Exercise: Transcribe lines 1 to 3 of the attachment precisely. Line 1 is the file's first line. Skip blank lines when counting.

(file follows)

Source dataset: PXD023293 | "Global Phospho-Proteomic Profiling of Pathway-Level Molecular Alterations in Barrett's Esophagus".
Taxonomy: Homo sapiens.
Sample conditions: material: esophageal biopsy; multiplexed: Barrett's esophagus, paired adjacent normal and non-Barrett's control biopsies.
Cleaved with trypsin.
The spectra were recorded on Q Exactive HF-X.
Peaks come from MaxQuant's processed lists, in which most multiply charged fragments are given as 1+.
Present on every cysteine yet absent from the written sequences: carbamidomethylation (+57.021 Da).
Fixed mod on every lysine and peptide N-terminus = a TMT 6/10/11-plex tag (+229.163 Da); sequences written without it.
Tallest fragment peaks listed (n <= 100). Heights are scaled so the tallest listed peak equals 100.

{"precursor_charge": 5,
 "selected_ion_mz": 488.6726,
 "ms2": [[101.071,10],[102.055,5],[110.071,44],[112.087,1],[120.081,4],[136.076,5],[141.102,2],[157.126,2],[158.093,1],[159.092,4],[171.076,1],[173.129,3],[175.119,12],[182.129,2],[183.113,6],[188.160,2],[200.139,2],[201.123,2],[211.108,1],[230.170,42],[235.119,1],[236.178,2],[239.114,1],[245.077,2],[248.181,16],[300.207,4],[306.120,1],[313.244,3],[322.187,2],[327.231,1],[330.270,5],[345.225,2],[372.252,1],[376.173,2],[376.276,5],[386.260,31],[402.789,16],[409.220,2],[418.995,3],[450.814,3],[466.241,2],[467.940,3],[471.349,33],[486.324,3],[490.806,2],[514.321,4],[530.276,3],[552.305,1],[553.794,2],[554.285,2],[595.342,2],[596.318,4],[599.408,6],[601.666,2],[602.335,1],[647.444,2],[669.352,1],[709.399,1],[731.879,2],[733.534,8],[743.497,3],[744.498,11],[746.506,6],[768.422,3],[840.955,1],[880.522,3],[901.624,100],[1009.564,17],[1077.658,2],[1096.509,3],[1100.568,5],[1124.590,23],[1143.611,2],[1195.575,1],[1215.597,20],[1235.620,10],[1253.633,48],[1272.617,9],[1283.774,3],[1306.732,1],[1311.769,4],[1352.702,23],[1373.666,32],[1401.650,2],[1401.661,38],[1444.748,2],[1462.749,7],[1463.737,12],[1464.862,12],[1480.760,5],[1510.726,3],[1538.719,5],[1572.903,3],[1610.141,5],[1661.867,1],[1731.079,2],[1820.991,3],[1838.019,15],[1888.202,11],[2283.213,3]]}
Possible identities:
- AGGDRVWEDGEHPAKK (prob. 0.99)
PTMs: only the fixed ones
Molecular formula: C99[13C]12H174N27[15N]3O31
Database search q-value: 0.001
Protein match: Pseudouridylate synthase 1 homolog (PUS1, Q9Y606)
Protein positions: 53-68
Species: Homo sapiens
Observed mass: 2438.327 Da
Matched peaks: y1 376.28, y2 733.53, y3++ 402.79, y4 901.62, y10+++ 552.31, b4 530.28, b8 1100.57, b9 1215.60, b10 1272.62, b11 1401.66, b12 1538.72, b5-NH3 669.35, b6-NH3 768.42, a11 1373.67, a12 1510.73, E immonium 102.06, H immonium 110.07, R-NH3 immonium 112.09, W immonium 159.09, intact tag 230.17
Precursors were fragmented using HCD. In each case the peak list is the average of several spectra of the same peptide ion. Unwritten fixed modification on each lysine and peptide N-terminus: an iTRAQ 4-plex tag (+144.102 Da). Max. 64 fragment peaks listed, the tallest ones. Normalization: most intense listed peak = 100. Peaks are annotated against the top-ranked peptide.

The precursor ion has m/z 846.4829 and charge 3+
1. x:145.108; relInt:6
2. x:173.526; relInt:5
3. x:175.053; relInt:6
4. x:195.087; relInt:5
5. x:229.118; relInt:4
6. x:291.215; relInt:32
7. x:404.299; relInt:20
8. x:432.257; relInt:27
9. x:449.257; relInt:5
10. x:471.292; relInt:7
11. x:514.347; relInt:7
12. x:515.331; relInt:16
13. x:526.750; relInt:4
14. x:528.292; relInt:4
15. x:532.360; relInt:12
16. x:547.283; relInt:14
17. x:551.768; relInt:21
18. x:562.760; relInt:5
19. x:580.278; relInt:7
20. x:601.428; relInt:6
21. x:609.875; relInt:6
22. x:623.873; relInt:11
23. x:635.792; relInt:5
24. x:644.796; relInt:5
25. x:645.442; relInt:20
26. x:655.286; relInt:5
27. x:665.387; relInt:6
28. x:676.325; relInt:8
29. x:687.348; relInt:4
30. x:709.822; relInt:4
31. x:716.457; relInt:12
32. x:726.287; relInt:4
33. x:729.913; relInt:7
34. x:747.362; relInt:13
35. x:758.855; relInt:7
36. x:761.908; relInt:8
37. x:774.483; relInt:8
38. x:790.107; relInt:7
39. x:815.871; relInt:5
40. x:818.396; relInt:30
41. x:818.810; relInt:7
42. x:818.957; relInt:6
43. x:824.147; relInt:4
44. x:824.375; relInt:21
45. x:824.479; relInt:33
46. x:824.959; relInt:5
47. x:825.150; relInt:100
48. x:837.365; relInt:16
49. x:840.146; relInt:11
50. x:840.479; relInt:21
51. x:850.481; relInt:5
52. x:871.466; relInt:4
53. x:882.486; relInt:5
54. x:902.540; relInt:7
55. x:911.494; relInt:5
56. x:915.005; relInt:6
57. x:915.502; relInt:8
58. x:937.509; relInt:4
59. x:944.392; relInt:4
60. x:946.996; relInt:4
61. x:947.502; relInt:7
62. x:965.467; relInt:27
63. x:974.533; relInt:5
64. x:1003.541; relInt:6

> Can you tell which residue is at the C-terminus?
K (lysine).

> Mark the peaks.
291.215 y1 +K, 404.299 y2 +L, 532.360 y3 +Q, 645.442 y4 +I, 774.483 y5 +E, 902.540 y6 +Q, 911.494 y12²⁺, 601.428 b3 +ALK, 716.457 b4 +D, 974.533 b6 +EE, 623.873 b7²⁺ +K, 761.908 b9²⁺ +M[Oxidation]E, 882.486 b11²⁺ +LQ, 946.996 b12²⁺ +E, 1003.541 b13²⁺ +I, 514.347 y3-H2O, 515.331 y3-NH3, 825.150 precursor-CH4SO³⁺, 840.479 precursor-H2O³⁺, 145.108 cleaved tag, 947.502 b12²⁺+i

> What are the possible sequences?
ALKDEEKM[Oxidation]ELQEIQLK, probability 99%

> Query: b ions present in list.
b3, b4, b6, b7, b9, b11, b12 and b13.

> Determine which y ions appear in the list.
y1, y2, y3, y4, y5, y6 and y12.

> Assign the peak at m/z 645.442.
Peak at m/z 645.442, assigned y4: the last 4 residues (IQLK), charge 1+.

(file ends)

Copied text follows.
Source dataset: PXD023293 | "Global Phospho-Proteomic Profiling of Pathway-Level Molecular Alterations in Barrett's Esophagus".
Taxonomy: Homo sapiens.
Sample conditions: material: esophageal biopsy; multiplexed: Barrett's esophagus, paired adjacent normal and non-Barrett's control biopsies.